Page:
Just a jump to the left

By Vusi | 17 July 2015 Blog home

At Blue Moon, we embrace diversity. In anticipation of International Left-handers Day on 13 August, we did a whip-around survey, asking: “How do you experience the world, as a left- or right-handed person?” While not one right-hander responded, the lefties’ heartfelt insights revealed that “normal” is indeed a relative concept.  

 

On pride and prejudice

A synonym for “left-handed” is “sinistral”, which comes from the term “senestral”, meaning “unlucky”. “Senestre” and “sinister” (in Old French and Latin) meant “prompted by malice or ill-will; intending to mislead; contrary; false; unfavourable”… oh, the list of negatives goes on… to the extent that, even in living memory, being left-handed was considered a sign of witchcraft!

No wonder the lefties have such a hard time of it. They’re forced to write, counter-intuitively, from left to right (and in the days of pen and ink, this was a messy business, it being almost impossible not to smudge every word).

Shame, man!
What the far right take for granted:

  • Scissors, guillotines, golf clubs and cheque books
  • Knitting, and using knives and forks and spoons the “right” way
  • Pens attached to counters (so you can actually use them to write with)
  • Tin openers, potato peelers, corkscrews and saucepans with a pouring spout

 

Left-handed desks in lecture halls are always in too-short supply, we discovered. And: “Generally, houses are built for right-handers, it seems,” one respondent observed. “Ironing is difficult as, to get the plug, board and iron lined up, I usually land up either pinned against a wall or cupboard, or with the cord across the ironed part.”

“You notice other left-handers. Right-handers don’t notice. If they do – after, like, five years of acquaintance – they’re very surprised,” said another.

 

“Can one influence left or right?”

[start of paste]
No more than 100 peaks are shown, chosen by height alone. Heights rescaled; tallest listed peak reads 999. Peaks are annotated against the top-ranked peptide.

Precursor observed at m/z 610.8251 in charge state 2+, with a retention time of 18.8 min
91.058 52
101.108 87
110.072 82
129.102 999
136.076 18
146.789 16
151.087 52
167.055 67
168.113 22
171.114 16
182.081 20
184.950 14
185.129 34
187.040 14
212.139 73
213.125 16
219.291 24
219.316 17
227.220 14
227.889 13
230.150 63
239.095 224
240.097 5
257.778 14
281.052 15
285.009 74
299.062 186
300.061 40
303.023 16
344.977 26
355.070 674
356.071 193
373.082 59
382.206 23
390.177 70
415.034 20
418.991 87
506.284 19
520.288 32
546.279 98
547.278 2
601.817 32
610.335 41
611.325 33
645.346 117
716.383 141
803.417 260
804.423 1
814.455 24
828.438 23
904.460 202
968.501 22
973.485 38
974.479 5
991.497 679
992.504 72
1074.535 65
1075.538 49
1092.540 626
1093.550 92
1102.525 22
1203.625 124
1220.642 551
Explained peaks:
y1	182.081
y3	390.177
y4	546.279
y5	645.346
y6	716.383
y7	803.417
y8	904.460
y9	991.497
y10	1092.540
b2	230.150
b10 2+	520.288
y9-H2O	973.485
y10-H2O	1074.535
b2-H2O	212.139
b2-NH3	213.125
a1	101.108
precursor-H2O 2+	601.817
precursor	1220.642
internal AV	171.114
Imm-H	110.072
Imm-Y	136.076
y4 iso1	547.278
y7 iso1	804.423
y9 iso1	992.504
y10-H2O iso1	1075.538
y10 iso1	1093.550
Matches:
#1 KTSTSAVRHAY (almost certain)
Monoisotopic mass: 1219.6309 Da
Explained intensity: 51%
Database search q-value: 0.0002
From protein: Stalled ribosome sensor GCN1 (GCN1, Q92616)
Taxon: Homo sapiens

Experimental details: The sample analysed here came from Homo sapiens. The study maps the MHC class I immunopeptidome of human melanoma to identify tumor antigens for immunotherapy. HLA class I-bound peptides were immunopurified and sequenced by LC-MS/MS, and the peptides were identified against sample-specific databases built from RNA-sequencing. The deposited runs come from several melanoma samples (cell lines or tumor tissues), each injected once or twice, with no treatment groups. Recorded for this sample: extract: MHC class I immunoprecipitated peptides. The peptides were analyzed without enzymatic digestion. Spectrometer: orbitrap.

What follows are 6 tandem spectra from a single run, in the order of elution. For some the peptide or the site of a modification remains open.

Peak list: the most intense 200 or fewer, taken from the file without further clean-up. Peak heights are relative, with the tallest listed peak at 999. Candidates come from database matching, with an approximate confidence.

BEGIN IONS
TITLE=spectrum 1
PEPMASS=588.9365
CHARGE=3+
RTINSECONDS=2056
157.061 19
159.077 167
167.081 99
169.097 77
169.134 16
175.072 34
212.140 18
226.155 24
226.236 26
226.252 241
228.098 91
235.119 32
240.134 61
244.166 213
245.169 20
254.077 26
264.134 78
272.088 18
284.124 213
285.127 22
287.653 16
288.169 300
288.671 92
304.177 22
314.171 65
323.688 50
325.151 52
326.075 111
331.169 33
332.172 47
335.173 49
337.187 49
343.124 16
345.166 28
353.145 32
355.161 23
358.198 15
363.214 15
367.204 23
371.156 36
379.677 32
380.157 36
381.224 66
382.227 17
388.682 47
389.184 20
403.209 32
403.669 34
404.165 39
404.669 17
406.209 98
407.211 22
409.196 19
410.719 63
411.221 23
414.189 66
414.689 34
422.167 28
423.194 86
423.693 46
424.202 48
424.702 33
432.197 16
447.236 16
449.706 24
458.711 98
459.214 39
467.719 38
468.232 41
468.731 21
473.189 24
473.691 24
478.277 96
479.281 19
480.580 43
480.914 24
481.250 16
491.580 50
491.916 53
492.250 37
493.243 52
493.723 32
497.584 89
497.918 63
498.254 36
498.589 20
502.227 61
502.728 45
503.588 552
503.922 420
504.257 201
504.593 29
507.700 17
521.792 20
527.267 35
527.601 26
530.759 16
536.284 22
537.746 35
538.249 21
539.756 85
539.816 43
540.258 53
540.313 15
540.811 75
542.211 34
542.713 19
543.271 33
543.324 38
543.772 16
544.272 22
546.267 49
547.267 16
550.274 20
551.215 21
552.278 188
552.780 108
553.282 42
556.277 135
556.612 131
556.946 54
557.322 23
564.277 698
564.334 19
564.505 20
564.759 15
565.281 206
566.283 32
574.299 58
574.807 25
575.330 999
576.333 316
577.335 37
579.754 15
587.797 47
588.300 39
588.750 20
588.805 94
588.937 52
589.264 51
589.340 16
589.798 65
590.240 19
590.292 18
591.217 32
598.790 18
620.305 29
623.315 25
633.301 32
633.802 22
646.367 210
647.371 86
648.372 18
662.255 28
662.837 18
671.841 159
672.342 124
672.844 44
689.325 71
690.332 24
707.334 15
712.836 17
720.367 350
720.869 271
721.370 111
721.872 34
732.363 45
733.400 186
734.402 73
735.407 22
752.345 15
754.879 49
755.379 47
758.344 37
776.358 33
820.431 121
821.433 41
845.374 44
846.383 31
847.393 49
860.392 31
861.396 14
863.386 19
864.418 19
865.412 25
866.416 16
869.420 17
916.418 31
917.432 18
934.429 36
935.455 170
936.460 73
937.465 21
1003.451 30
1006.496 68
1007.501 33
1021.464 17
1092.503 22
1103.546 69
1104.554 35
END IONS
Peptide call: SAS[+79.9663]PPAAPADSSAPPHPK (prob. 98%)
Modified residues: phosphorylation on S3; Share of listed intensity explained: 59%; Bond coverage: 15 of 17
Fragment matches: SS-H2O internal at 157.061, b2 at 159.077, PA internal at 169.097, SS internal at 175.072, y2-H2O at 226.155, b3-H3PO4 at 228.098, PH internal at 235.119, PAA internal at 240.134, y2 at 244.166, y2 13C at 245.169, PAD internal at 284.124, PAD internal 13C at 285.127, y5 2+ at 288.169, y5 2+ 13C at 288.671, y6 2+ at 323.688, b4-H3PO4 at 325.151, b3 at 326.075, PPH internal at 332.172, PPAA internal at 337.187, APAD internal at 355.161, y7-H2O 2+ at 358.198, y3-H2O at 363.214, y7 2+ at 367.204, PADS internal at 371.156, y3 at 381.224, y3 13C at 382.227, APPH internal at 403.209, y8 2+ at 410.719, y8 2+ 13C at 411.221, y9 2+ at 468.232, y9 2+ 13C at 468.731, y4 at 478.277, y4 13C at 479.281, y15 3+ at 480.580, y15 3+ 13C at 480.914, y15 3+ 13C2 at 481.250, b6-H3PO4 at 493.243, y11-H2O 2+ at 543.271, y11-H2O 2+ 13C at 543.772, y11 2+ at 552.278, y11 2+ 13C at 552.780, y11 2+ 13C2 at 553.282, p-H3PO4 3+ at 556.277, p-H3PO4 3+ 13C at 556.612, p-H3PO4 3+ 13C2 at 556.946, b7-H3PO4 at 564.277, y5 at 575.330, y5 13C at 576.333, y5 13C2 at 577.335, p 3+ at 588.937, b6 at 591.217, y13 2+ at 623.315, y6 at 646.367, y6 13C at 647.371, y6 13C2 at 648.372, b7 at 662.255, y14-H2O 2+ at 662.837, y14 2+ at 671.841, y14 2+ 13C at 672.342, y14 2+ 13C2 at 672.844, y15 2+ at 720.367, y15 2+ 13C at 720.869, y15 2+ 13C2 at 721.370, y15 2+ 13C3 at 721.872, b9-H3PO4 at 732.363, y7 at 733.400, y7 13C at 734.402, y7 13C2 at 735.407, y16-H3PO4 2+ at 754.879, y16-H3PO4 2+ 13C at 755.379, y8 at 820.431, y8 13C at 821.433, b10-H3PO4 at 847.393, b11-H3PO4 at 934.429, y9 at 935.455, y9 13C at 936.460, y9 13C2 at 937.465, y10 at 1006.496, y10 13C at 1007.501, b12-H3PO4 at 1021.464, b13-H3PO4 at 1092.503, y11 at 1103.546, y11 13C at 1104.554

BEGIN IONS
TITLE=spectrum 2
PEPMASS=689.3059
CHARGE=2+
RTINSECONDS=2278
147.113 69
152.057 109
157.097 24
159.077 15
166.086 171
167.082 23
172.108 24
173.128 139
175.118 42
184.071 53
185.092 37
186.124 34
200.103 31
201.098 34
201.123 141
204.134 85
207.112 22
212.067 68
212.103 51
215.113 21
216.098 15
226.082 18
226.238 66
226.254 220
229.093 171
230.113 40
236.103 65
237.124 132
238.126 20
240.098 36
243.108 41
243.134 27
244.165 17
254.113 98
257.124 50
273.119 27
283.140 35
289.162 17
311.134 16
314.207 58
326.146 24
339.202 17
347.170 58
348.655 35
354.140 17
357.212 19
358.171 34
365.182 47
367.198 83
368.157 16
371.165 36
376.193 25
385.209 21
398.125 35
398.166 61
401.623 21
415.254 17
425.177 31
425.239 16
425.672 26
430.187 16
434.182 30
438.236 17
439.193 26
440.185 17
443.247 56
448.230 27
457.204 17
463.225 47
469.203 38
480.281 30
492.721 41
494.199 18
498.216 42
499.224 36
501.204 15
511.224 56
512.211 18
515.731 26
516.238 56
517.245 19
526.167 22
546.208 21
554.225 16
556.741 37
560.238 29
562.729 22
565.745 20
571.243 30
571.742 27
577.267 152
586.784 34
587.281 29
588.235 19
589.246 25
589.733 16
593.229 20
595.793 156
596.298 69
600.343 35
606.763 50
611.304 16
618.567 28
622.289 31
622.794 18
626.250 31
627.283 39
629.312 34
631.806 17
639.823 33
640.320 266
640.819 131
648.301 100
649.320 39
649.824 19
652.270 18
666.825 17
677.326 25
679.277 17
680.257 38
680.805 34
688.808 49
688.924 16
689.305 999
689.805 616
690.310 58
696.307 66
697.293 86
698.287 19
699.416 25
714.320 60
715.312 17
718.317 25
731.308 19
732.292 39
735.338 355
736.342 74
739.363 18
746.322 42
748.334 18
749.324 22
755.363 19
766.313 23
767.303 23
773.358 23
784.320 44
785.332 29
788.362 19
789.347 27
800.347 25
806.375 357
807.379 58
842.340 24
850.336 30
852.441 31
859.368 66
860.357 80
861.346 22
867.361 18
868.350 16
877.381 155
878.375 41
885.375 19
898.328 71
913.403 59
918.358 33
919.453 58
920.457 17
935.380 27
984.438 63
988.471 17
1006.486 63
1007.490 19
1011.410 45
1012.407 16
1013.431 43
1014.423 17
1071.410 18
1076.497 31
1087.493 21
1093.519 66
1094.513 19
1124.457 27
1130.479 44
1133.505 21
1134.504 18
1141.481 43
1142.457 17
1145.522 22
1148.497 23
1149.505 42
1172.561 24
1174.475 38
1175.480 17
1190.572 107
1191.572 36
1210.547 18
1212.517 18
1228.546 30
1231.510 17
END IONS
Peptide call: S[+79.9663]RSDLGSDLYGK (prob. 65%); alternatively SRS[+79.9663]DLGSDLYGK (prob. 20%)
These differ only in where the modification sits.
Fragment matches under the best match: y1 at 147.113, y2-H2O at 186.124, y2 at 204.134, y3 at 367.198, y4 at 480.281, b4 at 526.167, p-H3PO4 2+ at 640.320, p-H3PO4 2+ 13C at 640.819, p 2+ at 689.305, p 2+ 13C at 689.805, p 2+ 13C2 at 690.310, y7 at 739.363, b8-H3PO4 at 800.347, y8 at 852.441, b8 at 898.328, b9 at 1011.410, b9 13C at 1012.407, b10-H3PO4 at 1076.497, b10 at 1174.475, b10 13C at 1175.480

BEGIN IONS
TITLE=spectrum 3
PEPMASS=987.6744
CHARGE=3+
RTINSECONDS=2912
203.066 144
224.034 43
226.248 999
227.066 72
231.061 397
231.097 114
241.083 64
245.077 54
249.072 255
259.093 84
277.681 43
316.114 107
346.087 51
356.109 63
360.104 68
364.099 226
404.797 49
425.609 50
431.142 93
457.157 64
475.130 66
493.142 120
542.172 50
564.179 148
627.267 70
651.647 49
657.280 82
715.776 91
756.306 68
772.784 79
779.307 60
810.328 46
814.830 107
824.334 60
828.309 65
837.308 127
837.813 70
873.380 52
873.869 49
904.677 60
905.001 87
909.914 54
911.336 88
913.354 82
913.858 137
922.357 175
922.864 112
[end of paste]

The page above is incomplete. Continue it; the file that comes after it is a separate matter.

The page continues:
We asked, and our respondents were in general accord: you’re born that way, and it often seems to run in a family. The pressure to influence right-handedness is immense, though. “I found myself automatically putting things into my child’s left hand… so I made sure I corrected that,” one respondent confessed.

They were also in agreement that, in adjusting to the right-inclined way of the world, many left-handers become ambidextrous, or at least perform some things (like surfing, skateboarding and playing guitar) the “right” way.

 

Did you know?

  • The world’s “left-handed club” includes Bill Gates, Jimi Hendrix, Aristotle, Albert Einstein, Isaac Newton, Alan Turing, Marie Curie, Michelangelo, Raphael, Barack Obama, Oprah Winfrey and Bill Clinton.

 

  • Leonardo da Vinci noted many of his ideas and inventions as “mirror writing” — legible only when held up to reflective glass. Some believe that his left-handedness was part of his genius, because it forced him to think and see in extraordinary ways.

 

At Blue Moon, we understand the value of embracing diversity “for real”. Mere lip-service comes at a very high price. There’s a smugness that comes with glibly “ticking the box”, and all it does is reinforce the status quo.

Are you realising the true power of embracing diversity in your organisation, and in your life?

“Discuss.”